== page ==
UBC Policy 81 FAQ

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Policy 81 – Frequently Asked Questions

Revised 26 April 2014

When does this take effect?
The Board of Governors passed the policy on February 20. It comes into effect on the first day of classes for the Summer Term 1 (May 12)

Is the policy retroactive?
The University has confirmed that the policy will not be applied retroactively.

Can I simply be exempted from the policy?
As an employee of UBC you are subject to all of the University’s policies and you cannot be exempted. That said, on April 23, 2014, the Association issued a blanket opt out letter to the University.

What is the legal status of the blanket opt-out letter issued to the University by the Association on April 23, 2014, and will UBC accept that all faculty members are now opted out of Policy 81, unless they explicitly opt in?  
As the exclusive bargaining agent on behalf of our members, the Association expects the University to comply with our blanket directive regarding opting out of their policy. Where we determine that they have not complied, the Association will take all lawful steps available to the Association to obtain compliance with our directive.  Needless to say where members individually take specific steps to “opt in” to the policy, that is their right to do so and we have no concern with that.

Given the letter sent to the University on April 23, 2014 creating a blanket opt out for all faculty members, do I need to mark any of my teaching materials in any way?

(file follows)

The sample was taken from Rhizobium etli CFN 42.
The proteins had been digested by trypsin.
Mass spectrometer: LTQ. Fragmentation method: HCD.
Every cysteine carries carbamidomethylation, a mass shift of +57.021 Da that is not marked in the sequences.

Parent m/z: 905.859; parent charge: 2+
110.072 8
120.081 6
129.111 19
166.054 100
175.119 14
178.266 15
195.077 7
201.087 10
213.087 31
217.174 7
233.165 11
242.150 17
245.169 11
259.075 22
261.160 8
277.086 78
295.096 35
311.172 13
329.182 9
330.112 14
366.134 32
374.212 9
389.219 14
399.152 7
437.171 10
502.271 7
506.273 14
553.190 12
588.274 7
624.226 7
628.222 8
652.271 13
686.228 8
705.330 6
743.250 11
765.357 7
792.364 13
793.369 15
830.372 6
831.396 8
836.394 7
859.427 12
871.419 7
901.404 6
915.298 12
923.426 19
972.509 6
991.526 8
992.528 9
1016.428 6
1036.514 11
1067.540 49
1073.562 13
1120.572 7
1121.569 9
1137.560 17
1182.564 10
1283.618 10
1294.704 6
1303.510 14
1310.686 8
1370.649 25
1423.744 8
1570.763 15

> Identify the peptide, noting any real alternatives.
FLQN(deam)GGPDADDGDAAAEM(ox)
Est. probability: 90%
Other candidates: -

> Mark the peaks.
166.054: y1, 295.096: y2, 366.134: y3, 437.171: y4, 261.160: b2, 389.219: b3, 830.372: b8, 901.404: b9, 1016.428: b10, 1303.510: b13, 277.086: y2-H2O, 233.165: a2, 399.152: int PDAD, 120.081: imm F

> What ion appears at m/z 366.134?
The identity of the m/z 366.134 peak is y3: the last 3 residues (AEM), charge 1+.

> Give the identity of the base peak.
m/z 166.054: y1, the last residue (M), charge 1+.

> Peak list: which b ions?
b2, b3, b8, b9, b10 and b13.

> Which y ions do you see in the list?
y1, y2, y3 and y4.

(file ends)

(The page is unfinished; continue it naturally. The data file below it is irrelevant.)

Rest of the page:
Given the blanket direction the Association has given to the University, you do not have to put anything on your material to prevent it from being shared. However, if you want to, either out of an abundance of caution (or you don’t trust the University to honour the blanket direction), you can mark your material as:

©Your Name. Not to be copied, used, or revised without explicit written permission from the copyright owner.

Do I have to mark every page of a document, or every slide in a slide deck?
You should only need to mark the first page of either. A published book, for example, has only one page marked with copyright information, and this covers the entire book.

Are there other ways to mark my work to indicate whether or how others may use my work?
Creative commons provides guidance on this, and has prepared symbols to express your preference, as follows:

Creative Commons LicenseIf you want to retain control: attribution-non commercial-no derivative (CC by-nc-nd)

Creative Commons License If you are willing to relinquish control: attribution-share alike-non commercial (CC by-nc-sa)

For more information on these creative commons licenses, read a short explanation. The full legal explanation gives more information on creative commons.